Fatty Liver

A friend asked about our experiences with “fatty liver”, here is her question and our response:

Question: I’m curious about the fatty liver ketotic issues you’ve worked with. 
What circumstances do you believe led to their fatty liver? Any details – body condition, dry period length, dry period diet?

Answer:

We haven’t had a lot of cases of fatty liver, but a few stand out in my mind. I have heard fatty liver can happen to cows that aren’t fat, but that’s not ever been the case for us (my husband feeds cows too much, they’re always leaning toward the fat side…)

One I remember very well was a prominent cow in the herd that was being flushed regularly. So she was way late in getting bred back. She was dry a long time and we kept her in a box stall in the heifer barn where she was fed coarse crummy hay. But, still she got pig fat. So common in flush cows…. She really hit rock bottom when she calved.

Another cow, my first show cow, was sent to a farm when we lived back east and I don’t remember the circumstances, but she was dried off and dry for longer than normal, so she got sent to live with heifers in this mega-plush field and she came back pig fat, too. She was younger, so recovered a bit faster than the first cow.

So, I asked my husband and here’s what he remembers:

B12 in the Dextrose for liver support, daily.
Dextrose, two bottles the first day, separated by time, then one bottle a day after that, IV.
Calcium, IV, may be given to help support her general system, since this is going to happen right after she calves (but my husband said to be careful and monitor temp to make sure she doesn’t spike a fever. Don’t give calcium if she’s over 103F.)
Pre-def is what he always used, it works differently than regular dexamethasone, given daily up to 3-4 days, at least 10cc for the first 3 days. It doesn’t “suck them dry” like Dex. does, it’s not harsh like that (these are his words – lol) (Not IV, it’s given IM) www.zoetisus.com/products/beef/predef-2x.aspx
Once the cow is up, she’ll be weak, but once up the vet would pump the cows with rumen stimulants such as electrolytes, yeast, bacteria, minerals, etc. (He thinks maybe mineral oil was added, to help prevent constipation. They’d pump a LOT of warm solution, like 10 gallons. Next time I see the vet, I can ask him specifically, maybe he’ll give me his recipe. :) )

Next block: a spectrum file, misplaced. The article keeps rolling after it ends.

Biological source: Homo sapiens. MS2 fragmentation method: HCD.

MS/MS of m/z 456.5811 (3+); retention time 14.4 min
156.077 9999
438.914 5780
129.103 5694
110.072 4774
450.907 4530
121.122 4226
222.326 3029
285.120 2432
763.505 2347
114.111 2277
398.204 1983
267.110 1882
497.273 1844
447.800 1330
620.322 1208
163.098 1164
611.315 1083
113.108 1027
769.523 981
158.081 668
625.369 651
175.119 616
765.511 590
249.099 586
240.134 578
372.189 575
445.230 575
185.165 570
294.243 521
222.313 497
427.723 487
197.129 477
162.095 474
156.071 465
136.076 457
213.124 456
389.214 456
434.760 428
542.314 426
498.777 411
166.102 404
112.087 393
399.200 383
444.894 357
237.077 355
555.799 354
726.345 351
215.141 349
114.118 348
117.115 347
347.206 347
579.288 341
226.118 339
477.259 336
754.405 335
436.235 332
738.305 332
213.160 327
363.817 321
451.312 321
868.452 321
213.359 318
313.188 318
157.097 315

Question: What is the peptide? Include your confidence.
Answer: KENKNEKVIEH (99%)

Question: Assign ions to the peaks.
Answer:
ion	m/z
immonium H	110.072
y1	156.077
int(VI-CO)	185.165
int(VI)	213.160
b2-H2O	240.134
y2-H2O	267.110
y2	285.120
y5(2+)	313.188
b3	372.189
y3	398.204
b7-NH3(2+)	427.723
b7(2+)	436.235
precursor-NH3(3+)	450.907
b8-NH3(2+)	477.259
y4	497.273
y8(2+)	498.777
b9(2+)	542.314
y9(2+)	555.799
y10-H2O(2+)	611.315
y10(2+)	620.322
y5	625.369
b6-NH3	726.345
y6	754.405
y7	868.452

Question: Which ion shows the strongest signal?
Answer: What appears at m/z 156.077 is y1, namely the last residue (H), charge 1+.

We always try to keep around some of the most delectable hay, in case of emergencies like this. For example, we have a tender, second cutting alfalfa x orchardgrass mix that is just candy. This is what we’d feed the cow during recovery. Fermented feeds (not corn, but grass, etc.) would be a great option, too. Also, having something “new” as a feed – so maybe run to the feed store or head to the neighbor dairy’s and borrow some grass silage or a different type of hay – anything to stimulate the cow’s appetite.
Goal is to see her start cudding. Use ketone strips to monitor urine, that’ll help you determine how much Dextrose to give.
Cow will be in a box stall. But, once she’s up, it’s nice to let her out in the yard – on her own – to exercise. He also found that the cow would often wander and find things she needed – like bark, etc. to chew on. (The pumped fluids would have minerals, you could always offer a free choice pan of minerals to the cow as well.)

Question: And how did you diagnose their fatty liver ketosis?

It seems like it can be diagnosed afterwards in a post mortem (that’s why I know that a normally conditioned animal can have lots of internal fat…) but was wondering what you look for and what your treatment protocol is.

Answer: It’s kind of just something you look for or know when it’s happening. It’s like the worst ketosis that doesn’t go away. My husband said you could almost just call it “tired cow liver” because it’s pretty much found in high producing cows. This theory correlates with why my Rosebud (who got horribly fat one year and looked like a bull across the shoulders! :/) – who should have gotten fatty liver and all it’s problems, didn’t…. She’s a lower producing Jersey, I think the most she’s ever given is 6 gal/day at peak. So, her body is able to gradually build up in milk production, allowing her body time to adapt and “restart” the liver slowly.

Also when cows are being fed high energy feeds (particularly stressful for Jerseys, who really don’t need as much energy as larger dairy animals such as Holsteins). TMR diets, etc. can accelerate the issue.

In our experience, fatty liver tends to follow long times between calvings. Not necessarily just the dry period, but the overall time between calvings. Her normal bodily functions get stagnant, then combine that with high producing, and there you see the problem. Usually when you have a long time between calvings, you will see external fat, that paunchy hard fat. But that’s just been our experience. Perhaps when it’s seen in skinny cows, you’re seeing similar issues – perhaps long lactation/dry period and a stagnant system, but with poorer management throughout and/or disease pressure that prevents external body condition but can still cause some organ damage. (And is that fat on the liver or just stressed/damaged liver in the case of the skinny cow, I’m not sure. There’s probably studies out there about that.)

Added note: This is why my husband is such an advocate for regular calvings. I know that’s not always possible, we’ve had some extended lactations or dry periods with our older cows. But, regular calvings are important for a reason and therefore should be considered. Also, being aware of genetics in milk production and trying to build a herd that matches your goal – that’s so important.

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